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How to Improve Any Relationship by Thinking Like a Therapist

Be Vulnerable

Being vulnerable in a relationship provides it with trust, intimacy and mutual admiration, as the partner is comfortable sharing everything with you. 

Opening up with the pain you may be feeling makes the other person reciprocate, as he or she is able to understand your insecurity and less-than-perfect human aspects.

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IDEA EXTRACTED FROM:

How to Improve Any Relationship by Thinking Like a Therapist

How to Improve Any Relationship by Thinking Like a Therapist

https://nickwignall.com/improve-your-relationships/

nickwignall.com

6

Key Ideas

See Relationships Like A Therapist

Relationships nowadays are regularly in the doldrums, with certain factors that tend to ruin them. These same factors can be ‘reverse-engineered’ to help us strengthen and improve these relations.

Seeing people like a therapist does is a powerful way to bond with your partner, and have good relations with your children and your boss.

Validate, Not Solve

When someone talks about their problems, we are jumping in the problem-solving mode straight away. While dealing with people, this approach can backfire. A better approach is to just listen and validate their struggles, make them feel heard and understood.

Actions Have Underlying Functions

Many times, the external appearance of behaviour isn’t the full story and has underlying functions. It is just a symptom and not the problem.

Example: When a teenager is mad for no reason, it helps to understand the underlying problems they usually have in this age, and be compassionate.

Look For Triggers

Sometimes our behaviour is tied to invisible environmental triggers we have around us, the habits and routines that we no longer realize. We need to be aware of these triggers that set our behaviour in motion.

Example: A certain morning routine like listening to the news can make us late for our work.

Focus On The Positive

Differential reinforcement is a method in which instead of focusing on bad behaviour, we intentionally celebrate good behaviour. Simply ignoring the negative makes us stop feeding it with attention, injecting constructive positivity in your actions, rather than being critical and negative.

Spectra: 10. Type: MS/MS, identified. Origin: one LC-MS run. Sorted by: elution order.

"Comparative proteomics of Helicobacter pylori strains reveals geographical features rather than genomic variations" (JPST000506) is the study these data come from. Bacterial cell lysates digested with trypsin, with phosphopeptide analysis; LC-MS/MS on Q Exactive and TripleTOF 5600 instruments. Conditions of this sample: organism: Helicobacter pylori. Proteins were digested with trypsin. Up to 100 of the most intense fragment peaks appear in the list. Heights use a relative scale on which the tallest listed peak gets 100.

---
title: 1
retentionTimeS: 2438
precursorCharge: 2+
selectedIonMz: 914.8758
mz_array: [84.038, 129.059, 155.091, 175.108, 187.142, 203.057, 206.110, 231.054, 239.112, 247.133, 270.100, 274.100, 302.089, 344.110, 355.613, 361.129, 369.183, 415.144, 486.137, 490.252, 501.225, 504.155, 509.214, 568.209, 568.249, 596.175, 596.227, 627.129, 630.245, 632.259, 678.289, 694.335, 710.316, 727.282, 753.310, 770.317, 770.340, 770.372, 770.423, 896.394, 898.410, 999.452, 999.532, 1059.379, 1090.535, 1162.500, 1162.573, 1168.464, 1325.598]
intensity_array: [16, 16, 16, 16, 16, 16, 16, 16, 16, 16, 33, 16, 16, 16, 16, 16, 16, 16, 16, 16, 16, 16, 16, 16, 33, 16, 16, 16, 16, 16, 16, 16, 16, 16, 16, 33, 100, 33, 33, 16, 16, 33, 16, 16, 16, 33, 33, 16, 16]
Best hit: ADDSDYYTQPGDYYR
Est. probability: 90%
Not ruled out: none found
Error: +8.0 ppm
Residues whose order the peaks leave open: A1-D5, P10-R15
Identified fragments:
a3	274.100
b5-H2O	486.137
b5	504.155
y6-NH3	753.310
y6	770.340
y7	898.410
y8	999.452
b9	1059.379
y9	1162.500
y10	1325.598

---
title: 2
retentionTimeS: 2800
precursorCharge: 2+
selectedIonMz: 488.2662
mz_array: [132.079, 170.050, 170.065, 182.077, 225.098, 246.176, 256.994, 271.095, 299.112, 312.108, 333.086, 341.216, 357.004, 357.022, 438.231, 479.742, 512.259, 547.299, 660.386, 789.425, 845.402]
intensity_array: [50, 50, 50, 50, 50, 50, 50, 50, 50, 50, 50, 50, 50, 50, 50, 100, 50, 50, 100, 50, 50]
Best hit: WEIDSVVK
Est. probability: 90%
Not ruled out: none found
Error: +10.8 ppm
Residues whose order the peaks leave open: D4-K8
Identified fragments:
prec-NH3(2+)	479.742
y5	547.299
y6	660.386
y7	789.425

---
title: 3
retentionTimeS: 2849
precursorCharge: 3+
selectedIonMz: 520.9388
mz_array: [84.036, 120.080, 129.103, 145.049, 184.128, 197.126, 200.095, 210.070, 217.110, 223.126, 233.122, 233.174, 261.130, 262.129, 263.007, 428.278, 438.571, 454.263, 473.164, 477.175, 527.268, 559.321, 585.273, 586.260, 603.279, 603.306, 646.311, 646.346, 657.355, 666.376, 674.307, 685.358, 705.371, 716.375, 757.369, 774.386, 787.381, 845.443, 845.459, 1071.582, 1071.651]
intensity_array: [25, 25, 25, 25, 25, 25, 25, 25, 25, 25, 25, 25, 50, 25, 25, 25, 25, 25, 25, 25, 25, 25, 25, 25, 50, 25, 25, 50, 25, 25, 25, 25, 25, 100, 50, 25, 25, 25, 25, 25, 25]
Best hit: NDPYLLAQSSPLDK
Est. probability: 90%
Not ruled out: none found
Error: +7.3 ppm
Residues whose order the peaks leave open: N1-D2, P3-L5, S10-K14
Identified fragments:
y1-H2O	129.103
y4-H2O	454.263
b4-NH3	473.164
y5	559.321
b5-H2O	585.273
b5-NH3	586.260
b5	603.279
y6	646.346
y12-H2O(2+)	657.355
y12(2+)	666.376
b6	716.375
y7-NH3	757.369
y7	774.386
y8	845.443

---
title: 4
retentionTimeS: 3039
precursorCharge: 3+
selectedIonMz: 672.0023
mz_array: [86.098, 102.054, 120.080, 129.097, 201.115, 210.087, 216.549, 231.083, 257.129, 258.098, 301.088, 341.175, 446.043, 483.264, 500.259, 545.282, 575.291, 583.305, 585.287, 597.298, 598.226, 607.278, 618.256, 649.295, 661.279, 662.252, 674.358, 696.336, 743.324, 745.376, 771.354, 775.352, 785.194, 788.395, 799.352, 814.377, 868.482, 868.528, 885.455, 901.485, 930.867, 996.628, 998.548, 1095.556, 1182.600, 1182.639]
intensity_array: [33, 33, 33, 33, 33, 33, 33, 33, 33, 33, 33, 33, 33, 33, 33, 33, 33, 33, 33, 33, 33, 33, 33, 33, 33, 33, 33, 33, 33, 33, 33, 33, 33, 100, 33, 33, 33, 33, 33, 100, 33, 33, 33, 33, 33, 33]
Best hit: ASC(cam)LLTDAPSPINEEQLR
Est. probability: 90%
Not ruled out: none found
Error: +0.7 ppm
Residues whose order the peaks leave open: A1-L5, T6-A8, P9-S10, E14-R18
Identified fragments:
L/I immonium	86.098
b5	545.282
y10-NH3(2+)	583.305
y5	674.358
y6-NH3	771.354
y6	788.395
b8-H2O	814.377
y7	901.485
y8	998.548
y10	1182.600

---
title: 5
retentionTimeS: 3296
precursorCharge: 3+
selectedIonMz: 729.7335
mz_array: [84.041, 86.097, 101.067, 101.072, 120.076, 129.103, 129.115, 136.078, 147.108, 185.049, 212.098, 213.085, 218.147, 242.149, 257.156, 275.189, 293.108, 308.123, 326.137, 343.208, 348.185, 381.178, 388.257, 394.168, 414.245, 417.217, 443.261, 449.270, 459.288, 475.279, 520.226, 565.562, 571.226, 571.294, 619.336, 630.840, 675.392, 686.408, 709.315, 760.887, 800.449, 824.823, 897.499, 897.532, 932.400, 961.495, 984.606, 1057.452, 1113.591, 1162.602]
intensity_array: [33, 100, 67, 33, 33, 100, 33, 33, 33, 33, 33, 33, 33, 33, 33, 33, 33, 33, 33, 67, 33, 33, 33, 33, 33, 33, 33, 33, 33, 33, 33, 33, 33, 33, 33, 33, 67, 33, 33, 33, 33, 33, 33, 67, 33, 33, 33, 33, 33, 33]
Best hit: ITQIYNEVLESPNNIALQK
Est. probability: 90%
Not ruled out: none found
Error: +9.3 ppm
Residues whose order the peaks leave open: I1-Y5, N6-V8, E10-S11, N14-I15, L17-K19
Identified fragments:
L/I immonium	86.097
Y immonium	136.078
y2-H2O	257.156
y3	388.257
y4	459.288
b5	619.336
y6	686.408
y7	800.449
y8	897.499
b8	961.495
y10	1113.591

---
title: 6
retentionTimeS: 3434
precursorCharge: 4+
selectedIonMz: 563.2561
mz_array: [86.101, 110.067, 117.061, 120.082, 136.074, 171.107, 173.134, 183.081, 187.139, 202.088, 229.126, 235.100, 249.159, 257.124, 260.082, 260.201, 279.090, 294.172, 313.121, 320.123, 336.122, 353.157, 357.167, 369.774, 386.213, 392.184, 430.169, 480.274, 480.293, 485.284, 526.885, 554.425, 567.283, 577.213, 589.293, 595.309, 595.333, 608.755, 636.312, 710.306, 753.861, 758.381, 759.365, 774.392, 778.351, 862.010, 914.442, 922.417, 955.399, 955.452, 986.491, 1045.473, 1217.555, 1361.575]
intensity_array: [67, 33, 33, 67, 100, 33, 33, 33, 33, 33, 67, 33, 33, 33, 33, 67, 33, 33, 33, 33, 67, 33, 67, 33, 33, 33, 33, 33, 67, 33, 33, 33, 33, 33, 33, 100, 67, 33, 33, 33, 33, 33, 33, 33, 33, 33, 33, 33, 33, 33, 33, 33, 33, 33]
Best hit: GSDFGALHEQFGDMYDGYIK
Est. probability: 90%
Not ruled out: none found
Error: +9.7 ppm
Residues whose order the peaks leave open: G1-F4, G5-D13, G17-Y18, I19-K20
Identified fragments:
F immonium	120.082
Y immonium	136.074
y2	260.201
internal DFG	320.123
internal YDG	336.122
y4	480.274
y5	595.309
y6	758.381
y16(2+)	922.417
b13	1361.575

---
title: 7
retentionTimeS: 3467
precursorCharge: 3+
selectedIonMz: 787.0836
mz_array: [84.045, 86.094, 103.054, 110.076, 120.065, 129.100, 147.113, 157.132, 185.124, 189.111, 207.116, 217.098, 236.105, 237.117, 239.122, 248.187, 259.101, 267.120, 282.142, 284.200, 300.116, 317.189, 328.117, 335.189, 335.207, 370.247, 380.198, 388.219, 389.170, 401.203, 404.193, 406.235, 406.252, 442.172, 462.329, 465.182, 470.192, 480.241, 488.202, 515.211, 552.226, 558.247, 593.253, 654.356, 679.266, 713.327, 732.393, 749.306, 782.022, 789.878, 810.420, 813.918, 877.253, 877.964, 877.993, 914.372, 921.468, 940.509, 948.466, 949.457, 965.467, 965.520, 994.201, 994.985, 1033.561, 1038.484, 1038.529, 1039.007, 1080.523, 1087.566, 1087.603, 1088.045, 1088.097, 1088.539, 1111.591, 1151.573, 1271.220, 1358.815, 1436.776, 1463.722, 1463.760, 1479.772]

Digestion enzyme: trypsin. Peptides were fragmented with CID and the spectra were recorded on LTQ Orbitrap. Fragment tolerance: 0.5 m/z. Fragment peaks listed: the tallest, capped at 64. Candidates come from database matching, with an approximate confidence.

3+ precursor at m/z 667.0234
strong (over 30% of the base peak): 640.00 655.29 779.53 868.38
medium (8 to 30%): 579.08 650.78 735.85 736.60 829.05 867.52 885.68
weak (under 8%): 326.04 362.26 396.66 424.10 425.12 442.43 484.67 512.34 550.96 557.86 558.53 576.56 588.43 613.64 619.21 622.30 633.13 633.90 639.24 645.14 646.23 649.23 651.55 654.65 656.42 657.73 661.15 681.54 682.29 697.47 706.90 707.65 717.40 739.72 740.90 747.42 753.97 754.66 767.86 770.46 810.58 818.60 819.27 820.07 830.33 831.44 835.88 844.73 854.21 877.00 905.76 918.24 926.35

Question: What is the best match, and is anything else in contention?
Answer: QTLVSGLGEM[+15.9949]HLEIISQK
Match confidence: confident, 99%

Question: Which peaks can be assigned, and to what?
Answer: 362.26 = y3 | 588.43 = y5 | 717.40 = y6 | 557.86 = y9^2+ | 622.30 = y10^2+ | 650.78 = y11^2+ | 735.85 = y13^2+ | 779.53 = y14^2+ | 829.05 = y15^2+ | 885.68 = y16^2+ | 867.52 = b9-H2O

Be Vulnerable

Being vulnerable in a relationship provides it with trust, intimacy and mutual admiration, as the partner is comfortable sharing everything with you. 

Opening up with the pain you may be feeling makes the other person reciprocate, as he or she is able to understand your insecurity and less-than-perfect human aspects.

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Be Relentless

Sarah Linden is the least self-aware television detective.

Her dedication to her work and stubbornness are unbeatable. She never gives up. Even though she fails in many aspects of her life — like being a mother. But, she keeps showing up and trying to do better. She tries again, fails again, and fails better.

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Knowledge

When forming deep, intimate relationships, we share a vast amount of personal information that we wouldn't necessarily feel comfortable sharing with others. 

We feel safe sharing ou...

Interdependence

Intimate relationships also tend to be highly interdependent, wherein each partner influences the other meaningfully, frequently, and vastly, in terms of topic and importance.

Care

While the display of care can differ from one person to the next (as a function of communication style or differing displays of affection, for instance), intimate partners tend to display genuine, selfless care for each other.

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Interdependence

Being dependent on another person can be unhealthy. Independence, taken to an extreme, can actually get in the way of us being able to connect emotionally with others in a meaningful way.&nbs...

Codependency

A codependent person tends to rely heavily on others for their sense of self and well-being. There is an enmeshed sense of responsibility to another person to meet their needs and/or for their partner to meet all of their needs to feel okay about who they are.

Traits of a codependent relationship
  • Poor/no boundaries
  • People-pleasing behaviors
  • Reactivity
  • Unhealthy, ineffective communication
  • Manipulation
  • Difficulty with emotional intimacy
  • Controlling behaviors
  • Blaming each other
  • Low self-esteem of one or both partners
  • No personal interests or goals outside the relationship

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Brené Brown

“Vulnerability is about showing up and being seen. It’s tough to do that when we’re terrified about what people mi..."

Brené Brown
Being vulnerable
Vulnerability is a double-edged sword. Those who protect themselves to avoid getting hurt, fail to appreciate intimacy and close relationships.

Everyone is vulnerable, no matter how much they try to avoid it. We are born vulnerable and stay that way for our entire childhood. Our relationship with vulnerability is something we are acquainted with, yet abandon as we merge into adulthood.

Vulnerability = courage
Vulnerability is an act of courage because you merge with your authentic self, instead of hiding behind a facade to appease others.